Step 1: Clear Area for Checkerboard Project
Clear your chosen checkerboard area of all grass and weeds and then rake
it over, making the area as flat and even as possible. At the same
time, remove any stones you come across.
Step 2: Compact Soil for Checkerboard Project
Use a wooden board—such as a scaffolding plank—to compact the soil,
making it more even and easier to lay the pavers on to. Move it
gradually across the area, walking across it each time it is laid.
Step 3: Measure Squares for Grid Pattern on Ground
Measure the pavers and then, on opposite sides of the area, mark out the
measurements with sticks and stretch twine or string between them.
Repeat on the other edges, making sure the lines are parallel and
Step 4: Add Sand to Squares for Pavers to Bed Into
The squares on which the pavers are going to be laid should be covered
with sand to a depth of about 2 in (5 cm). This will give the pavers
something to bed into, and will make laying and levelling much easier.
Step 5: Firm Sand in Squares for Pavers
After you have put all of the sand in place it will need to be leveled
out and consolidated. This is most easily done by “firming” it down
lightly, all over the square, with the back of a rake.
Step 6: Use Mortar to Hold Paver in Place on Ground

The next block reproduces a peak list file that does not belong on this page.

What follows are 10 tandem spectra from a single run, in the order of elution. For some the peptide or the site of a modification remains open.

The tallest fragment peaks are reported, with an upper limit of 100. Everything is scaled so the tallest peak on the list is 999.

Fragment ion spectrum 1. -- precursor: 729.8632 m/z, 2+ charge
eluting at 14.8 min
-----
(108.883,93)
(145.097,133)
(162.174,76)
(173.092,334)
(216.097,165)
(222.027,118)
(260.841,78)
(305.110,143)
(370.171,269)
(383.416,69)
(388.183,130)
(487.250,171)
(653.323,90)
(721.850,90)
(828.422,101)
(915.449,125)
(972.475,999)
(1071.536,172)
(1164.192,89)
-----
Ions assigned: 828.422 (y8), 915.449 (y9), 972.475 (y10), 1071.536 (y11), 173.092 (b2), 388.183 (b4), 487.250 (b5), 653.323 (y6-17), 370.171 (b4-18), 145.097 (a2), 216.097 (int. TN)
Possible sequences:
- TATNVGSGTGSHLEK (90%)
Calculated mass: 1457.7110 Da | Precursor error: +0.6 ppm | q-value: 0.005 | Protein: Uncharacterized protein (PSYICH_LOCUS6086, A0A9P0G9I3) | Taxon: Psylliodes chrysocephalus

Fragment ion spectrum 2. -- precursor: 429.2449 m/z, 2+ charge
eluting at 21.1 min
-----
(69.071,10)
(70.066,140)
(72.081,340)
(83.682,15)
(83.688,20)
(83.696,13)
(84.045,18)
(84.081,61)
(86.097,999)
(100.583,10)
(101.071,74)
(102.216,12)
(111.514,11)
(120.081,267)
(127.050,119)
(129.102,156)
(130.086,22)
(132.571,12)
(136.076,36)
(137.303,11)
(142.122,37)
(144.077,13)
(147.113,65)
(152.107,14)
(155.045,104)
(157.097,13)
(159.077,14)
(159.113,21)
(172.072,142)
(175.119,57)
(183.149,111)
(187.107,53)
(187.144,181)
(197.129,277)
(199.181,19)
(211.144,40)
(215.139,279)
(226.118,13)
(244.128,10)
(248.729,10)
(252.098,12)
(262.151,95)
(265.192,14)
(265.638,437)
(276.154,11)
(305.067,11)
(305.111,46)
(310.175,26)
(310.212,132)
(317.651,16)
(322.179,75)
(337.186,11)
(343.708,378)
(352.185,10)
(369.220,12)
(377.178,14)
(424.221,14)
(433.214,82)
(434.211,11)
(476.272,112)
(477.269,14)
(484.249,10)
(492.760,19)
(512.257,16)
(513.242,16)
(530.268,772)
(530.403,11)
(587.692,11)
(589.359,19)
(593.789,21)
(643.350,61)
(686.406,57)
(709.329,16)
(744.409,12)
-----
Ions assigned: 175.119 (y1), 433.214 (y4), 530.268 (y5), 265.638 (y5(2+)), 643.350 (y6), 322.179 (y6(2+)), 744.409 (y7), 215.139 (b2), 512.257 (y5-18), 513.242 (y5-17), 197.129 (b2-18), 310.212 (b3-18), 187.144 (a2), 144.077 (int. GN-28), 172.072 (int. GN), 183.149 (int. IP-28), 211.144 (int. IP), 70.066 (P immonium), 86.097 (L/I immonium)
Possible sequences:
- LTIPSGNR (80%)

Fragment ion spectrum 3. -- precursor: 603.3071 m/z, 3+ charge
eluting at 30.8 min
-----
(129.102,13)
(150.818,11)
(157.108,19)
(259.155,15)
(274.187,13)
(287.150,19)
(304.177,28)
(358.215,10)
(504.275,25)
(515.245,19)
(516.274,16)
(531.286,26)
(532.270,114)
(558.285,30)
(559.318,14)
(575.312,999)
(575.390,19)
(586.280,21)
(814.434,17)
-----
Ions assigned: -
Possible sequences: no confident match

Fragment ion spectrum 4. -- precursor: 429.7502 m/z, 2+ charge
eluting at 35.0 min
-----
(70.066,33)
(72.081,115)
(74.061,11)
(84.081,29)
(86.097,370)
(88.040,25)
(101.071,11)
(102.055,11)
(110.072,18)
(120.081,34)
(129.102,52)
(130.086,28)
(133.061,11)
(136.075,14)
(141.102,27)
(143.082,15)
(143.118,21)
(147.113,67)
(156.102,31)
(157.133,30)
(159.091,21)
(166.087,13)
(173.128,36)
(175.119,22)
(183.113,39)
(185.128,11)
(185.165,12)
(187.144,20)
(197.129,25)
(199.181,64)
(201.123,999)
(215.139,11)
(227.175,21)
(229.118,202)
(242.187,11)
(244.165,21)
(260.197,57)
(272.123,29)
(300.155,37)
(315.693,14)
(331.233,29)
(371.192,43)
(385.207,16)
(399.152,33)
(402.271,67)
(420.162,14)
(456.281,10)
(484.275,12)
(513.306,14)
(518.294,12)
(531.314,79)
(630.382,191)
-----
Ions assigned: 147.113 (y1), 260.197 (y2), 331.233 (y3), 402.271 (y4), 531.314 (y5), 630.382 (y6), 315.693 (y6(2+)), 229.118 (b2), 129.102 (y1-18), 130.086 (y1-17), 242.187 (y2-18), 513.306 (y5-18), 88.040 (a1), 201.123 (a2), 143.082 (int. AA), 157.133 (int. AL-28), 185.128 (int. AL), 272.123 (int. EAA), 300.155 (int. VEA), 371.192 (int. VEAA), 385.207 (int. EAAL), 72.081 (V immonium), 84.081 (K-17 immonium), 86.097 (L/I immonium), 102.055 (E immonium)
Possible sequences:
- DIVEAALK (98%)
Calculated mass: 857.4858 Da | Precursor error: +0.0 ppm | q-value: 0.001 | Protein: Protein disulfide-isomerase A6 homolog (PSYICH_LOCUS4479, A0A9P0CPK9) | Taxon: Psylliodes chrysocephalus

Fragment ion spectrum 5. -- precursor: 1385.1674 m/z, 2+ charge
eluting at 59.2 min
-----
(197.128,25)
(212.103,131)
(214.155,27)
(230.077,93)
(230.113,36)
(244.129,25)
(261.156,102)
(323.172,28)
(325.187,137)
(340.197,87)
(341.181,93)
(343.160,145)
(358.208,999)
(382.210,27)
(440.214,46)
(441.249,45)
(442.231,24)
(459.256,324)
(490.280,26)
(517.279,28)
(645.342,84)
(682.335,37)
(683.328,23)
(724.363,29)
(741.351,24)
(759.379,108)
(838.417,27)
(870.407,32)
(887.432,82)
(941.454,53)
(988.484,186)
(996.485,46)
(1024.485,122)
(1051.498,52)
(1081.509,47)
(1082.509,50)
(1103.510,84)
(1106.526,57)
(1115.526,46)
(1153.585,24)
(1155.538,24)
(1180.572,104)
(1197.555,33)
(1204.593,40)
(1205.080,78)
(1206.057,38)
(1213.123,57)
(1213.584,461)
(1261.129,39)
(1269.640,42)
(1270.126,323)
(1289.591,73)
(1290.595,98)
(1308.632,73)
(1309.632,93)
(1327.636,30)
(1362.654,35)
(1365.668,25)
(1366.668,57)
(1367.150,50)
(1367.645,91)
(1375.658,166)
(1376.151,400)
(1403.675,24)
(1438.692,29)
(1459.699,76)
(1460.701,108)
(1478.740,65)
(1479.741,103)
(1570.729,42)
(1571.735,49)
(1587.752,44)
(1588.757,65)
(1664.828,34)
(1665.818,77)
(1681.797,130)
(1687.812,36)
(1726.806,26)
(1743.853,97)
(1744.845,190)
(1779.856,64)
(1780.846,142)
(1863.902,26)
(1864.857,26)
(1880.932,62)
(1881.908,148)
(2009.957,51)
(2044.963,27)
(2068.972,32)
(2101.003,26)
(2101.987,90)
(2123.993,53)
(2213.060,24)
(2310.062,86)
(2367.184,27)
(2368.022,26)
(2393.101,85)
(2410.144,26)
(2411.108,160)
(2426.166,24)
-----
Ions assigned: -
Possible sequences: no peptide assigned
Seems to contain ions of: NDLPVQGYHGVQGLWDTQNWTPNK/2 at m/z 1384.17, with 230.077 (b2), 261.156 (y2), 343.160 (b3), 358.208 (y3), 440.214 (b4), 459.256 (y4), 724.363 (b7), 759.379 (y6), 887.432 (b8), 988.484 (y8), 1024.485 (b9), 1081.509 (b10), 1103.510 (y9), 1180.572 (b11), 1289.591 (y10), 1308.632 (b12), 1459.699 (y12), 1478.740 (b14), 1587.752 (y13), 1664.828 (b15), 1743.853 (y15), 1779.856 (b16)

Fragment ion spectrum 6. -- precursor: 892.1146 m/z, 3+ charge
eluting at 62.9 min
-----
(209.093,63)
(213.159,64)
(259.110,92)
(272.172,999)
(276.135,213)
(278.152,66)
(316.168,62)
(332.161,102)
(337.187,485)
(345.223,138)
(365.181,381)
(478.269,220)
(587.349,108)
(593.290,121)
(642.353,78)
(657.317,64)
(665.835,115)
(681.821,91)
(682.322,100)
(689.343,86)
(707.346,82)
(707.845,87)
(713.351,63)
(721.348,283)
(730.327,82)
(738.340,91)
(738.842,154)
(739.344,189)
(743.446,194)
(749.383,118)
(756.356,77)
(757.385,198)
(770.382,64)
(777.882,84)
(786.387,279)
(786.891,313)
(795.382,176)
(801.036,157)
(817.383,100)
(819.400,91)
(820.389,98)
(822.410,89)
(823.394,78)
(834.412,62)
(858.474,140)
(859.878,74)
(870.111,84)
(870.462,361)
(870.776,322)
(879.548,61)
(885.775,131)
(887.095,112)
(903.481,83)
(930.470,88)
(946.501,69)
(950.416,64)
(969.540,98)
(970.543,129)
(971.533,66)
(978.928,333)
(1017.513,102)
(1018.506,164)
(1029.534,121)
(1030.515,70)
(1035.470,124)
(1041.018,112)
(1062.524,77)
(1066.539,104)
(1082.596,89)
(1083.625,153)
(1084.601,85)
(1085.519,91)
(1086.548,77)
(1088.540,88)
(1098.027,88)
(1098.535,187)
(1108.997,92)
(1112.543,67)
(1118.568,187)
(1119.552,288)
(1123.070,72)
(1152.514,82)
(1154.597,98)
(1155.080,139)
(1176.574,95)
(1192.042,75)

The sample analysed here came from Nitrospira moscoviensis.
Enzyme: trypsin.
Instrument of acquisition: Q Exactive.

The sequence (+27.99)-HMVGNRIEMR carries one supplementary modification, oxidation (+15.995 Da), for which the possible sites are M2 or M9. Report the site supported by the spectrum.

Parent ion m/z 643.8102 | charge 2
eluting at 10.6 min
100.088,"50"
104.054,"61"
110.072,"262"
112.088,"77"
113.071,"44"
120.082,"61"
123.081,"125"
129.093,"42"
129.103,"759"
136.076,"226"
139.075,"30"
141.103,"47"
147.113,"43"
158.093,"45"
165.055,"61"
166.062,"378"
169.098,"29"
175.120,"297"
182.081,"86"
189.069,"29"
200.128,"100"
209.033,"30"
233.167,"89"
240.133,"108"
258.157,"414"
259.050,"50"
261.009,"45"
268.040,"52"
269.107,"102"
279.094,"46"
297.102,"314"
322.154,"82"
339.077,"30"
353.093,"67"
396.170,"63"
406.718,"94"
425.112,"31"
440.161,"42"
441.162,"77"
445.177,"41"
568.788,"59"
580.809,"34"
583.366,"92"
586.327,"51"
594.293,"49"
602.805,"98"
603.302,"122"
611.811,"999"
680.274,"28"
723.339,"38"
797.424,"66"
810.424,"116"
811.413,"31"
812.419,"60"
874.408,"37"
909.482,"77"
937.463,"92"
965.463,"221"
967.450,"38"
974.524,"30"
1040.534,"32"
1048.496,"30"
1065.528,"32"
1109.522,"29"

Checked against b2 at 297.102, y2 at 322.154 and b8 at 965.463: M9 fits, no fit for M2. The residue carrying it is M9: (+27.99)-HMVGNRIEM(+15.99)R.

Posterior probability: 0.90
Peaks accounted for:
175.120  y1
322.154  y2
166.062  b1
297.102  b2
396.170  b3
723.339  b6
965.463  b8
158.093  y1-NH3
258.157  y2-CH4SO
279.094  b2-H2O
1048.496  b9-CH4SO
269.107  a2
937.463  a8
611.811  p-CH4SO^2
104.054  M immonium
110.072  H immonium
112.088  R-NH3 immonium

Mix up a wet mortar of four parts sand (half and half sharp sand and
building sand) to one part cement or use a ready mix. Place a
trowel-full in each corner and one in the center. This will firmly hold
the paver in place.
Step 7: Check Level of Each Paver
Put the paver carefully in its place and use the wooden end of a mallet
gently to knock the corners until it is level. It is essential to use a
small spirit level here, checking the level in all directions.
Step 8: Fill Empty Squares with Topsoil to Level
To bring the planted squares up to the level of the paved squares, fill
in with topsoil. This will help with maintenance in the long run,
particularly if you are sowing grass and will need to run a mower over
Step 9: Plant Squares with Creeping Thyme or Grass
Plant up your squares. We have used a creeping thyme, but other good choices would be Soleirolia soleirolii, chamomile “Treneague”, or grass. Grass could be sown from seed in the fall or spring or cut pieces of turf to fit.
Step 10: Water New Plants Thoroughly Through First Season
Water your plants in and then keep them well watered for the first
season, until they are well established. Weed regularly until the plants
knit together. New grass seed will need several months before it can be
Step 11: Let The Kids Play!
Children are bound to create their own stories of stepping stones over
swamps and fast-flowing rivers but they can also use colored (and
temporary) chalk to make a game of hopscotch—and enjoy the scent when
they miss a step.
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